New EU rules for consumer credit markets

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Consumer credit is more prevalent in European countries than is often assumed. While many households have a long-term mortgage loan, they also use short-term consumer credit, to different degrees and in different forms across countries. In its most basic iteration, it is used by consumers without their noticing on an almost daily basis in the form of payments, overdraft facilities, and increasingly, in international payments with credit cards or even new forms of payments such as buy-now-pay-later schemes.

In some countries, consumer credit is very widespread for the purchase or use of basic household items, such as a car or household appliances, as well as for more luxury purchases, such as holidays or excursions. The EU legislation applicable to such financial services covers issues such as how the applicable interest rate and costs are calculated, the know-your-customer rules and the standard information requirements. These rules are split between the EU and the national level, with a growing importance of the EU regulatory system, notwithstanding very diverse national markets and consumer protection rules.

The updated EU Consumer Credit Directive is a sign of the EU’s growing importance in financial regulation, also on the retail side. The proposal was published by the European Commission in 2021 and the EU legislators have now almost agreed on its final version. The directive considerably extends and clarifies the scope and terms of the directive. Other new EU legislative acts have also had an increasing impact on consumer credit, such as rules on non-performing loans, on data and privacy protection. Moreover, judicial interpretations play a major role in shaping the consumer credit landscape.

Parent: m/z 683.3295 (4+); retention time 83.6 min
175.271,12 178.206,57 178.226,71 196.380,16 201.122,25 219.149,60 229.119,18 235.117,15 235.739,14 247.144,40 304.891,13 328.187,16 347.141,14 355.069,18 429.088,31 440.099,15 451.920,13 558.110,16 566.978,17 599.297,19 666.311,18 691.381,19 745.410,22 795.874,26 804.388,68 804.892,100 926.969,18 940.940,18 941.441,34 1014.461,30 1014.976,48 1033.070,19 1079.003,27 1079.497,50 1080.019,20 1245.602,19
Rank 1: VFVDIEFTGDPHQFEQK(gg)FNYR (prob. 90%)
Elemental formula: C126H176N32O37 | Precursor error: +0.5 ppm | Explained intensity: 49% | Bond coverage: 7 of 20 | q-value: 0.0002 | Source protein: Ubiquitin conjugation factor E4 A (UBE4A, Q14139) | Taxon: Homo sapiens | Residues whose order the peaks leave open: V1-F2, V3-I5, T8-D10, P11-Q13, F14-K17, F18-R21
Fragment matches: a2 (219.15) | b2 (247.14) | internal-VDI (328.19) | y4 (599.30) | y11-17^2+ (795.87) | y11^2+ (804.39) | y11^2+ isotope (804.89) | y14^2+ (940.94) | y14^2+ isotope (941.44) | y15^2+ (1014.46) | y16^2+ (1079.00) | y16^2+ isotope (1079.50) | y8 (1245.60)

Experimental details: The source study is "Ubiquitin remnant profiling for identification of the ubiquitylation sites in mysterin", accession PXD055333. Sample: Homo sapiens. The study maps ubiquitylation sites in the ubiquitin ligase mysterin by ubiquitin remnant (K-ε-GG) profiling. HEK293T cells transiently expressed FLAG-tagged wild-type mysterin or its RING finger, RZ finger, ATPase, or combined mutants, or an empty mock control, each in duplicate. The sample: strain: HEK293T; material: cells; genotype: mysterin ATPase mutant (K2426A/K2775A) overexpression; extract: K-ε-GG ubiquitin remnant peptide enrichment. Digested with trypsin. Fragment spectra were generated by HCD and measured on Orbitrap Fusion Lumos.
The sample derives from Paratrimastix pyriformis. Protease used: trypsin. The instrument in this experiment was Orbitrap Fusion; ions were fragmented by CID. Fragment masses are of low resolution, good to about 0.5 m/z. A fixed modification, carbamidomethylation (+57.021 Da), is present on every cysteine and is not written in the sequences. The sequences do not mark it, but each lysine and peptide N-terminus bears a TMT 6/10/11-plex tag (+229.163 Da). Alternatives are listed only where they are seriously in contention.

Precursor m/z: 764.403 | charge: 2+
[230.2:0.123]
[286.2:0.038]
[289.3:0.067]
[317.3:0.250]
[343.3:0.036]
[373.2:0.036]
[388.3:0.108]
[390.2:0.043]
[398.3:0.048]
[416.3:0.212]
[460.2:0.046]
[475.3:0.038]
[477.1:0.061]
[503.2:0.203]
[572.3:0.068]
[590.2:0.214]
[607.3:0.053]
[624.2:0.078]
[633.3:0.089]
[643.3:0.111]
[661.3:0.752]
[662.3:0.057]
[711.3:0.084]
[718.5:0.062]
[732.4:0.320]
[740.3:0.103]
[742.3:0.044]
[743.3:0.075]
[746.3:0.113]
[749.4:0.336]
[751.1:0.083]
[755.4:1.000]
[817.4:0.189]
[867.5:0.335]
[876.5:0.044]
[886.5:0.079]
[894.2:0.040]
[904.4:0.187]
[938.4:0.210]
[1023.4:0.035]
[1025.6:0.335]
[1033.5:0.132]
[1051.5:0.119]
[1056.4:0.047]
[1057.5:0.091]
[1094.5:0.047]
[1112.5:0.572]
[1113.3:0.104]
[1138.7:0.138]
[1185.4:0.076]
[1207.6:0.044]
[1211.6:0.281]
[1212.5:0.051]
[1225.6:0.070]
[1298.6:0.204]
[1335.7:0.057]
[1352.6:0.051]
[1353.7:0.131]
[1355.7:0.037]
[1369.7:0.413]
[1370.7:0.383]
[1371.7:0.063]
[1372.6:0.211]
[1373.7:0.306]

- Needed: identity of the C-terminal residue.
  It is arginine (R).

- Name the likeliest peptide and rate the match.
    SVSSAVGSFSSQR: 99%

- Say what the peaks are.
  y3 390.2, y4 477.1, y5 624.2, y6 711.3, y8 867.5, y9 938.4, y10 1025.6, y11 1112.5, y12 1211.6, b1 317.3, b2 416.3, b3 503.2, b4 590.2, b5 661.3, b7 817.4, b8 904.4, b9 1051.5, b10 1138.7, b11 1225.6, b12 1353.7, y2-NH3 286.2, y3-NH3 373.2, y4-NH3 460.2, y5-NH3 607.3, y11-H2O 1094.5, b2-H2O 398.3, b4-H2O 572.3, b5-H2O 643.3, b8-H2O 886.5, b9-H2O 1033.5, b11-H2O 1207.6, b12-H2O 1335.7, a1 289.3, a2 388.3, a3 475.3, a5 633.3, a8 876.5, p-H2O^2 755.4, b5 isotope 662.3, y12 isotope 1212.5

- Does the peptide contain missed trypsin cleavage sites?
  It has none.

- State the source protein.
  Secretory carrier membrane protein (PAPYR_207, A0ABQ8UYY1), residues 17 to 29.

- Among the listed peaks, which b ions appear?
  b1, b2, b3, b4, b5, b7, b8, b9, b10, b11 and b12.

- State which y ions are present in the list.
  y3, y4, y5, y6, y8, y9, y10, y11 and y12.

This ECRI Explainer will start with a review of consumer credit markets in the EU, their evolution across countries and the recent dynamics to the radically changing credit environment. It will then analyse the approach taken in the latest update to the Consumer Credit Directive and assess the implications for the credit markets. It further discusses the approach to the topical issue of over-indebtedness, and the interaction with other aspects of EU rulemaking. It ends with some considerations on the activity of the EU in this domain, an area where Member States’ rules are still dominant.

Karel Lannoo is CEO of CEPS and General Manager of ECRI and Fredrik Andersson is a Researcher in ECRI and the Financial Markets and Institutions Unit at CEPS.